Ford Shares Pop On Raised Guidance, But Company Warns Chip Shortage May Not End Until 2023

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by Tyler Durden
Thursday, Oct 28, 2021 - 08:30 AM

Shares of Ford are up 8% in the pre-market session after the company reported mixed results on Wednesday, but raised its full year guidance.

The company earned $0.45 per share versus $0.60 per share last year and revenue was down to $35.7 billion from $37.5 billion, according to MarketWatch. Despite the 23% fall in net income, Ford was able to dull some of the blow of lower sales with higher selling prices. 

Analysts had expected $0.27 per share in EPS on $38.2 billion in revenue. Still, it was the company's guidance that drove the stock. The company increased its guide for full year 2021 adjusted EBIT to between $10.5 billion and $11.5 billion. 

The company also said it was going to resume its dividend of $0.10 per share in Q4 of this year. 

Ford lost 2.4 percentage points of U.S. market share, which it blamed on not being able to produce enough vehicles to meet demand. Earlier in the week, General Motors noted it was suffering from the same lack-of-production issues. Both automakers see these problems lightening up heading into 2022. 

Chief Executive Jim Farley said: “We are creating a spring-loaded future as we emerge from the chip shortages and COVID constraints. We’re creating iconic and distinctive products that only Ford can do.”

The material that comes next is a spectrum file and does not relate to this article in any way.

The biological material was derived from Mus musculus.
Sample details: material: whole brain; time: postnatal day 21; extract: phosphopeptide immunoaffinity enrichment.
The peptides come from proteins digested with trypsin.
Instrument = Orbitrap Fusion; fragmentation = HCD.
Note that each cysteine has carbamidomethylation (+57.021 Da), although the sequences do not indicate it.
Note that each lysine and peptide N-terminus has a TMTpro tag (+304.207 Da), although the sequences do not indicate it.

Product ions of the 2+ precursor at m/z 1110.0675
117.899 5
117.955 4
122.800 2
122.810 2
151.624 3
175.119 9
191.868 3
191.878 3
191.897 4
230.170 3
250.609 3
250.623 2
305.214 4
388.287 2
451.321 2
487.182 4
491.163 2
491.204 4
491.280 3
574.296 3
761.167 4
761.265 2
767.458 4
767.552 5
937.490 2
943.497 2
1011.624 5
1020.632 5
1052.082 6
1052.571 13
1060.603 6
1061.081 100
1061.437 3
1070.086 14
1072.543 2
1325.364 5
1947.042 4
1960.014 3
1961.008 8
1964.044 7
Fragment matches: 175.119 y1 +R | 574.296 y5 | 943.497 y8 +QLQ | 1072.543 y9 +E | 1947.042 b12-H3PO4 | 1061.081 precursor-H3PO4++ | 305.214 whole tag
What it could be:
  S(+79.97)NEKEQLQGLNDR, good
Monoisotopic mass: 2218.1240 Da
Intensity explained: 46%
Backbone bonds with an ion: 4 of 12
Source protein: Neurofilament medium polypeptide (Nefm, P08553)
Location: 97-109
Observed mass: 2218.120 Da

Ford chief financial officer John Lawler told investors the company had plenty of cash to do its business with: “We are not capital constrained. What it reflects is the strength of our business . . . We can fund all of our growth initiatives.”

He continued, talking about EVs benefit to the financial side of the business: "That's providing us the financial flexibility to fully fund our plan and all of our other capital needs. We also are focused on total shareholder returns, not only appreciating stock price but also the dividends."

Despite the chip shortage, the company plans on launching its F-150 Lightning, the all-electric version of Ford’s F-150 pickup truck, in coming months. Executives said the company was in "final preparations" for the launch. 

“Semiconductor availability remains a challenge, but markedly improved from the second quarter,” the company said in a release. 

Farley commented that the company's challenge is "to brave production constraints and increase availability to meet this incredible demand, both in North America and in Europe and also in China."

Lawler said of the semi shortage that “the constraints on the chips will remain fluid through 2022, and they could extend into 2023”.

GM CEO Mary Barra had echoed these sentiments earlier in the week during GM's earnings call, stating: “We think [the shortage] will get better toward the end of the year, but I have to tell you, it still continues to be somewhat volatile.”